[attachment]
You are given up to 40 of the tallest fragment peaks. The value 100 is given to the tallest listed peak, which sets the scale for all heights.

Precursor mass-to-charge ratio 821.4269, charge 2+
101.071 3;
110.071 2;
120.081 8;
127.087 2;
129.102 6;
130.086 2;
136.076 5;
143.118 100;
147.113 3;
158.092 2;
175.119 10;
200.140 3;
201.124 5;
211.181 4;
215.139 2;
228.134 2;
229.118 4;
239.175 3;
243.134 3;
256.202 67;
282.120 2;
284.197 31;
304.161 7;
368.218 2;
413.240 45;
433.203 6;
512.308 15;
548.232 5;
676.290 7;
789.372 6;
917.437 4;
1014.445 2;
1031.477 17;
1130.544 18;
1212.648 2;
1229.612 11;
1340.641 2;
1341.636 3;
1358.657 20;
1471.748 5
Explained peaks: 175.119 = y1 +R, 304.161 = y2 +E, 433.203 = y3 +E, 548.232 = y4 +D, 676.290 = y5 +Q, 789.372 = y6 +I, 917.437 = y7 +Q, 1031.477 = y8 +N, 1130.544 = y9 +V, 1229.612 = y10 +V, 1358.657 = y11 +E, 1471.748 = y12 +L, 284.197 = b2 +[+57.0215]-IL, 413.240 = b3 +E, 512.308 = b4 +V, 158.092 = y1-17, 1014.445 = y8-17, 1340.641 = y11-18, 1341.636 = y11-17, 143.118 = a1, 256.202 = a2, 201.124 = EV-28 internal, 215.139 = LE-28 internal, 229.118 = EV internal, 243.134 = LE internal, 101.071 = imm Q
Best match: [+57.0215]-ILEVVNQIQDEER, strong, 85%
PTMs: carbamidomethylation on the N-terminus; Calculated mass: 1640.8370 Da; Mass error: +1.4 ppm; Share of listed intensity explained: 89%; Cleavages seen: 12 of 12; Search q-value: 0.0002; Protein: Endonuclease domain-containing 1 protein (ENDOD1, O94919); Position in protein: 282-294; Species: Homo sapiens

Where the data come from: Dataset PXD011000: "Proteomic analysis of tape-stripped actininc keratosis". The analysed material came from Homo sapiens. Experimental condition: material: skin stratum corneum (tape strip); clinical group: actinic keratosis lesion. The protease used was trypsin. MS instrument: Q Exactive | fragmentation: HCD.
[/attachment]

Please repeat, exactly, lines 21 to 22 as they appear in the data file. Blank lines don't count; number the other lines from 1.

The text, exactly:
243.134 3;
256.202 67;